Atopic Dermatitis

 What is it and what treatments are recommended.


Atopic dermatitis (AD) is a chronic inflammatory skin disease with intense itch, redness and dryness.
It affects 5-20% of children and 1-3% of adults. In 60% of cases, the disease occurs in the first two years of life.
At paediatric age, both genders are equally affected, while females are more affected in adulthood.

Literature indicates a higher incidence of the disease in Northern Europe, Australia, Japan and, conversely, lower incidence in Central and Eastern Europe and in Asian countries.
Noteworthily, some countries show a turnaround in the incidence patterns, with DA in adults increased by 2-3 times in the last 30 years in industrialised countries. Hypotheses speak of a possible influence of factors like food, climate and pollution.

How does it show?

Atopic Dermatitis is not a contagious disease. It is defined as "chronic" because it alternates acute phases to periods when the skin improves and lesions tend to heal.

In general terms, the disease shows according to a seasonal pattern, where atopic dermatitis tends to get worse with the cold, dry winter weather, while it benefits from the summer heat. Proper sun exposure may, in fact, lead to improvement.

The skin lesions in AD show with a typical distribution that varies according to age.

Clinically, phases can be defined according to the age of the patient and the distribution of lesions:

  1. Infant or early childhood phase: from 4 months up to 2 years of age, usually affects the legs, the cheeks and the scalp
  2.  Child phase: from 2 to 10 years of age. Shows in the inner elbows and the back of the knees (extensor regions)
  3. Adolescent or adult phase: after 10 years of age. Shows in the face, especially in the eyelids, the perioral area, the neck and the nape.

The most important symptoms of AD are dry skin and intense pruritus, which leads to an uncontrollable need to scratch that triggers a vicious circle because it causes more damage and the risk of secondary infections and skin thickening.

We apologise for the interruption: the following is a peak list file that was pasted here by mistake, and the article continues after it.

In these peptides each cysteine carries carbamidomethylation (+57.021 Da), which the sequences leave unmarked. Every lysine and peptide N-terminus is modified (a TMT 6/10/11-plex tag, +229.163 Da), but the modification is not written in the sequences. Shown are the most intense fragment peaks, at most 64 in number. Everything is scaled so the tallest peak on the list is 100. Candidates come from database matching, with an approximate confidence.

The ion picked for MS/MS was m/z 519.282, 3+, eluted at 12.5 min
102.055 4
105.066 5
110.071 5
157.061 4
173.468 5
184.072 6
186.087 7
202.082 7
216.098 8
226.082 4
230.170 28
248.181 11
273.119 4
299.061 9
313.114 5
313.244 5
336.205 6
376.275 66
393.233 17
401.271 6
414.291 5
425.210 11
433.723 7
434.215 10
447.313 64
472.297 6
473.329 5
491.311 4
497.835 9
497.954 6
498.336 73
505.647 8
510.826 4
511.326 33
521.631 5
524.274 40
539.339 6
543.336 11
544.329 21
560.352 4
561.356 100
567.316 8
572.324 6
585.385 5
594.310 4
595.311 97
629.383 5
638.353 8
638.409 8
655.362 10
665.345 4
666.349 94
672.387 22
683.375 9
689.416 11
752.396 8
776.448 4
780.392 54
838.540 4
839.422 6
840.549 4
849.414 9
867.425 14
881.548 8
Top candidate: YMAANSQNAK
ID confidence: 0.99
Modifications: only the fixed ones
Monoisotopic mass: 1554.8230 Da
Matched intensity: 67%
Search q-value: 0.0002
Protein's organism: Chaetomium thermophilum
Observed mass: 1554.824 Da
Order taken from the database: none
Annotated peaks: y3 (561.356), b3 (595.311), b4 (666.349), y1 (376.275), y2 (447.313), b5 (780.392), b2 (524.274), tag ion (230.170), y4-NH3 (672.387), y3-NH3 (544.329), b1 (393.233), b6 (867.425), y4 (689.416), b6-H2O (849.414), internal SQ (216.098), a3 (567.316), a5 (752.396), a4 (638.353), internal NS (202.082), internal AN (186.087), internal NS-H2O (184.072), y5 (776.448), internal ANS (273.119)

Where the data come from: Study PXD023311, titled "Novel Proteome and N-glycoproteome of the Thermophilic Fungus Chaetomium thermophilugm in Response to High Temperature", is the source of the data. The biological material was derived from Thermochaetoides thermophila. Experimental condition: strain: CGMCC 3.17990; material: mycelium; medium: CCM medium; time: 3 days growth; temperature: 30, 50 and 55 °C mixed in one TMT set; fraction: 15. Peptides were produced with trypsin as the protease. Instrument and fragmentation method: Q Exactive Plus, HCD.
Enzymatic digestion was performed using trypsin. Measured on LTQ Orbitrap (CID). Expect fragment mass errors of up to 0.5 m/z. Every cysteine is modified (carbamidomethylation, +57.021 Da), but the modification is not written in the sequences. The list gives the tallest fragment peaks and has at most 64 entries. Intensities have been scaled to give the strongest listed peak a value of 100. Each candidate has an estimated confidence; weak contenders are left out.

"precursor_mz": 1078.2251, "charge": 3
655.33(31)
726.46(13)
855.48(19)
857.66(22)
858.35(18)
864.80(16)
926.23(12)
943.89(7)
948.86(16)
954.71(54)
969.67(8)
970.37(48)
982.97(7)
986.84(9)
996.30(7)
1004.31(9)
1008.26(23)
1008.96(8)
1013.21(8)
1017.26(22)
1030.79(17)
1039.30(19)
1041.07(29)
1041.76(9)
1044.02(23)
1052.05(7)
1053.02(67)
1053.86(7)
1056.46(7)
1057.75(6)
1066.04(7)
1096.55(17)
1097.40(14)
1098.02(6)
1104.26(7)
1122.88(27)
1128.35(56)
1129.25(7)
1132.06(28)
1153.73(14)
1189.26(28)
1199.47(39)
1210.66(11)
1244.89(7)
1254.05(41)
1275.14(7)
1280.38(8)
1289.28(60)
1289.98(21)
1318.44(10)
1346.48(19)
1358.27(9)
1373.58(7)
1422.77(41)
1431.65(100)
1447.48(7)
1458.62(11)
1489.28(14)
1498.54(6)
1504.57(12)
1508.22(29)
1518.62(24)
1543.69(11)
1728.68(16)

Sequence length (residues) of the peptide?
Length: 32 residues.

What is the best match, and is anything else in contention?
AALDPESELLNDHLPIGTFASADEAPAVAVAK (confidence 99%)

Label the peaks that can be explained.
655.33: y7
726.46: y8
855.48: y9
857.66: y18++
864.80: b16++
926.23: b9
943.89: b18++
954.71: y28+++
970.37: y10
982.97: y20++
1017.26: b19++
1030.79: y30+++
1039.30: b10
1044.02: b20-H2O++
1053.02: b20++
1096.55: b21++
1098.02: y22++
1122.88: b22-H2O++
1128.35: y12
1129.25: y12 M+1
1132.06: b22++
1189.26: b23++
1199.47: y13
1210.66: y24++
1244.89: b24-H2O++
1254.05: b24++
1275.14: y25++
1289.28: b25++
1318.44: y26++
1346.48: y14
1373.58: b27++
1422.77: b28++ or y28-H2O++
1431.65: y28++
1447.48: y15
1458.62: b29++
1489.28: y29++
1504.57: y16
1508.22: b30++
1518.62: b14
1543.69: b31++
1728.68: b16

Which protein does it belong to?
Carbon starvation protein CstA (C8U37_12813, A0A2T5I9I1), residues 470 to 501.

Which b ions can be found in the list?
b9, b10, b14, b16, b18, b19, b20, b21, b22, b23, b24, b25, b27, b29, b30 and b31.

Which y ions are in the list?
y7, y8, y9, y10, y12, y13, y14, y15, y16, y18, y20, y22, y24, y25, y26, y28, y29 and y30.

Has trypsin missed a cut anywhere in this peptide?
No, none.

image

Skin affected by atopic dermatitis shows a strong alteration of the epidermal barrier, which results in xerosis, that is severe dryness and increased permeability - this makes skin more irritable and sensitive to allergens. In addition, recent literature has highlighted changes to the cutaneous bacterial flora, which makes it easier for pathogenic bacteria such as Staphylococcus aureus to colonise skin - this can lead to infections and worsen atopic dermatitis symptoms.

What are the causes of atopic dermatitis?

The causes of atopic dermatitis are hereditary-genetic factors and immunological factors, such as food allergies or contact allergies. Many times, AD is associated with asthma and / or allergic rhino-conjunctivitis.

The diagnosis of this disease is not always easy. Skin symptoms are, in fact, similar to other diseases. Even today, there are no specific atopic dermatitis tests, thus guidelines have been developed to allow physicians to make a clinical diagnosis.

Atopic dermatitis severity scale is defined by the SCORAD, that is the Scoring Atopic Dermatitis, a system developed by a team of AD experts (European Task Force on Atopic Dermatitis, 1993).

This system considers both objective signs, like severity and extension of skin lesions, and subjective signs, such as itch and loss of sleep.

According to the SCORAD, Dermatitis Atopic can be classified as:

  • SLIGHT with SCORAD < 15
  • MODERATE with SCORAD between 15 and 40
  • SEVERE with SCORAD > 40.

Atopic dermatitis has a strong impact on the quality of life of the child patient and, consequently, on the whole family, because it means restless sleep and difficulties in performing school activities and play. In adults, it can negatively affect work and socialising.

Dermo-cosmetic treatments for Atopic Dermatitis

Besides the drug therapy for the acute phases of the disease, which is based on keeping inflammation under control, the application of emollient and moisturising cosmetics can indeed have a therapeutical added value. Experts define this as a "basic therapy", that is cosmetic formulations that work to restore and preserve the stratum corneum barrier function, thereby improving chronic dryness, helping to soothe itch and preventing complications. The literature has also highlighted that the use of moisturisers allows to prevent disease recurrence and, consequently, reduce the use of topical corticosteroids.